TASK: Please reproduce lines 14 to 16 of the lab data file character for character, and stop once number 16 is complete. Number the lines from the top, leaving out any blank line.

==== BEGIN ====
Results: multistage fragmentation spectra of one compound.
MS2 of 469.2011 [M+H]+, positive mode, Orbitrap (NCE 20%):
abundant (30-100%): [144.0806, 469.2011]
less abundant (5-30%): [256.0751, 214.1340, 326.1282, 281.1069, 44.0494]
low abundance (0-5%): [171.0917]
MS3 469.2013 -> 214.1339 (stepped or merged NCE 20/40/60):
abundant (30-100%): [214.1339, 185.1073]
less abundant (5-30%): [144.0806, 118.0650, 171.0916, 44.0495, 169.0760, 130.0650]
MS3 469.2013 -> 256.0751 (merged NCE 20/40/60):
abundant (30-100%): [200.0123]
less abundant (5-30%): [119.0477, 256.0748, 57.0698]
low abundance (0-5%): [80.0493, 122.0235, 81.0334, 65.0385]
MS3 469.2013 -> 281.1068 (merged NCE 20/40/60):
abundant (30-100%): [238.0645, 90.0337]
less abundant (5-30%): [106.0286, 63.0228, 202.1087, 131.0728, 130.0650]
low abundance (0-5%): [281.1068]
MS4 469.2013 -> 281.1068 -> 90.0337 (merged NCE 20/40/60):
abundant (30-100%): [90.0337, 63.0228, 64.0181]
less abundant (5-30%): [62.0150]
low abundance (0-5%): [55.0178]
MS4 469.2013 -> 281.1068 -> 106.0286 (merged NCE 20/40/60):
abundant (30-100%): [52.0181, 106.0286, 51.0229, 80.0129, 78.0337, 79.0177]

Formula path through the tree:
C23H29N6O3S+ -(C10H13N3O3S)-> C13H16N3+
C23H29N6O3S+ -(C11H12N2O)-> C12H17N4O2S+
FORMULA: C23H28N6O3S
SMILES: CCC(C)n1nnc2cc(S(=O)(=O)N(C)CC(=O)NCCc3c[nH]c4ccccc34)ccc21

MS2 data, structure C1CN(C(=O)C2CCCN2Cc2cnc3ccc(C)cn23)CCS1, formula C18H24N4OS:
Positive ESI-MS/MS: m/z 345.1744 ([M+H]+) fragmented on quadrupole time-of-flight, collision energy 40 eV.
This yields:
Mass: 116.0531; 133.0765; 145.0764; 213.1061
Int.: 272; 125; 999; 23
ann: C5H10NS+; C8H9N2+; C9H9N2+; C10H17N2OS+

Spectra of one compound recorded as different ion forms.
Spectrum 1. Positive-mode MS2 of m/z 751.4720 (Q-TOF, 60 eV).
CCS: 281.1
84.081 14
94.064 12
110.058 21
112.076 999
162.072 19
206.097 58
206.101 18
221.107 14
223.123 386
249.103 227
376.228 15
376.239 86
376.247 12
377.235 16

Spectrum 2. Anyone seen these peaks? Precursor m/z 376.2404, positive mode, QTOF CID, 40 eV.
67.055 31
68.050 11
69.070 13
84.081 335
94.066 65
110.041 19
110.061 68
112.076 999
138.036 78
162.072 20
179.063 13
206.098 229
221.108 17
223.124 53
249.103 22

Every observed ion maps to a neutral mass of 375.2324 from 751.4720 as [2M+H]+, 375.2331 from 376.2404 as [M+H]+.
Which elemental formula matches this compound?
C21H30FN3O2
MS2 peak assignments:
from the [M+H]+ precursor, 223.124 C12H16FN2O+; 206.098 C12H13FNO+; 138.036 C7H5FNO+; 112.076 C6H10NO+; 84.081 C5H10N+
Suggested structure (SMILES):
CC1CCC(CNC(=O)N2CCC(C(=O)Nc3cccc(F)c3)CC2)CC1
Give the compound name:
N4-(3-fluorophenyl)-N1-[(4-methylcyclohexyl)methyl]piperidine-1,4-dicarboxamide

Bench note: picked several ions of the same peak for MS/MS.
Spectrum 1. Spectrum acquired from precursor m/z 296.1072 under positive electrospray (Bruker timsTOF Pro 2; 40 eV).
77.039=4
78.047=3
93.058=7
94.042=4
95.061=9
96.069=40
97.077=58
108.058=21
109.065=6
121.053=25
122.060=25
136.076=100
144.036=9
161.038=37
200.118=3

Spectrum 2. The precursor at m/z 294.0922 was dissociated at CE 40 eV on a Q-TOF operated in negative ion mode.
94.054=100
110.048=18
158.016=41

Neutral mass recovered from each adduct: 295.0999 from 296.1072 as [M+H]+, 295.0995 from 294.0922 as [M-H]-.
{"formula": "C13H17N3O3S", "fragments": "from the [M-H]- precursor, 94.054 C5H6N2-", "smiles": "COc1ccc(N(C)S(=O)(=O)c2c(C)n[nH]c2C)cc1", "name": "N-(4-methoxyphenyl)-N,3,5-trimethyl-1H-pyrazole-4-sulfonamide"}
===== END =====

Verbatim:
abundant (30-100%): [238.0645, 90.0337]
less abundant (5-30%): [106.0286, 63.0228, 202.1087, 131.0728, 130.0650]
low abundance (0-5%): [281.1068]